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Below The Tower

In yesterday’s description of the second Madison Square Garden – the fancy one designed by Stanford White – I slid past an interesting question: what did the long-span roof look like? By 1890, when this building was constructed, there were a number of long-span roofs in the US, mostly the train sheds at some of the larger stations, but also a few armories and similar buildings. That said, they were not yet a common feature. Unfortunately, people in the past rarely took the pictures I want them to have taken, and the interior shots are all focussed, inconsiderately, on the action rather than on the roof above.

One of the more intriguing views is commercial art rather a photograph, and so must be assumed to be potentially inaccurate. But it’s a good place to start. In 1891, when MSG was only a year old, a poster was made announcing that “Strauss’ Famous Imperial Court Orchestra from Vienna, Austria” would be playing in the main space. Here’s an overview of the poster:

It would appear that the proprietors felt that the music alone was not enough of an attraction. There’s one flat-out misrepresentation: the distance between Madison and Fourth (now Park South) Avenues (the east and west sides of the building) is 425 feet; the distance between 26th and 27th Streets (the north and south sides) is 200 feet. So, no, the big space was not 950 feet long. It may have had a 950 foot perimeter, but no one (other than perhaps an 1890s ad man) would count length that way. In any case, here’s a high-res view of the roof, from the top left of the poster:

The artist has given us a pretty good view of double-diagonal trusses with lattice chords, supported by lattice columns. The fact that the trusses are much stiffer than the columns wouldn’t necessarily be a problem as the columns are braced by the ordinary floor framing on their opposite sides. Let’s see if any of that can be confirmed. Here’s an undated (my guess is circa 1900) view of some kind of event in the space:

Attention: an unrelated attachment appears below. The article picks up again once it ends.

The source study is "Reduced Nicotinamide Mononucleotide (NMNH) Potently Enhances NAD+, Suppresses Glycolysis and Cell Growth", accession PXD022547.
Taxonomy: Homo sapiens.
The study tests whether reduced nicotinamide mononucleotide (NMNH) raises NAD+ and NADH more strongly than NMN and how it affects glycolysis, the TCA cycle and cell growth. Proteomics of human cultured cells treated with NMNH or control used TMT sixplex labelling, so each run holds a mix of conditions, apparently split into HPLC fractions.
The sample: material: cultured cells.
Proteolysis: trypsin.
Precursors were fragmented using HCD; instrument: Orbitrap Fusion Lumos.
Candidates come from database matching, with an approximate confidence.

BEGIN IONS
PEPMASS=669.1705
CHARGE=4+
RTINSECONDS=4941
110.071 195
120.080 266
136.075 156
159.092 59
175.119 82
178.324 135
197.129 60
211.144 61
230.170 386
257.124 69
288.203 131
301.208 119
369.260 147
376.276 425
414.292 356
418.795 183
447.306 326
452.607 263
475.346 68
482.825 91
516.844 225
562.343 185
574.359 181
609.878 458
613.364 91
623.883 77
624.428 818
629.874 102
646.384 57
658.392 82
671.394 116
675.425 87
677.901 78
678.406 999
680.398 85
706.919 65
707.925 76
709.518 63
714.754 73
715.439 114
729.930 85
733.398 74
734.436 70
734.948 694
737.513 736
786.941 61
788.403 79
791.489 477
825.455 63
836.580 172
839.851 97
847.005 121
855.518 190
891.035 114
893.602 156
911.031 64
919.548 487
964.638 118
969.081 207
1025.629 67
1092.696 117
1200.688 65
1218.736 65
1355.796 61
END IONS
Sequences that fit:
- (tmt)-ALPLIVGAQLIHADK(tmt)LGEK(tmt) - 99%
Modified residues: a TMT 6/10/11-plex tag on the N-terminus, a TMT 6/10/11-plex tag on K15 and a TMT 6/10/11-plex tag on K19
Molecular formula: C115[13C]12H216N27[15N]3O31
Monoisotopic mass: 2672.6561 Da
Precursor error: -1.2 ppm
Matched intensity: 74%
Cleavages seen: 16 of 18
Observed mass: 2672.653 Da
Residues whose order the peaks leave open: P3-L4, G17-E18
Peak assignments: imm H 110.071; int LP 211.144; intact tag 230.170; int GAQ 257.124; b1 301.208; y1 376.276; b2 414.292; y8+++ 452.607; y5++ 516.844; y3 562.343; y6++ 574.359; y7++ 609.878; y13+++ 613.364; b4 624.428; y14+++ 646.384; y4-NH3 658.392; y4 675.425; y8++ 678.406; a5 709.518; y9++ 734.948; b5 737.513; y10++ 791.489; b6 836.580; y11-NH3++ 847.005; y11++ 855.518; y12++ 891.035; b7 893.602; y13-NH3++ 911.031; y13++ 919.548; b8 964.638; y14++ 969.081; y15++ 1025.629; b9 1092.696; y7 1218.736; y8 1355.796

In the right photo of this stereoscopic view, you can make out the trusses above the lights mounted on the bottom chord. The general configuration certainly looks like the poster. The fact that the diagonals are not visible suggests that they are rods, as the poster implied. Here’s a 1921 view of the space set up for the circus:

On the upper right you can just make out the diagonals, although they blend in with the shadows cast by the bright lights below. There appear to be some extra hanging bars in the middle of the space, with diagonal braces, which may be part of a trapeze set up or may be general hanging attachment points for different uses in the space. And finally, also 1921, the space set up for a boxing match:

Because the interior lights are off, this is the clearest view yet, and it appears that the poster was accurate. The trusses have lattice bottom chords and rod double-diagonals. All in all, a pretty good design and one that apparently worked well during the building’s short life.

The very pretty 1915 picture above, by Jessie Tarbox Beals, shows the exterior of the building from the north end of Madison Square Park, during a winter storm. It’s titled “Diana in the Snow” after the sculpture on the weathervane on the top of the tower.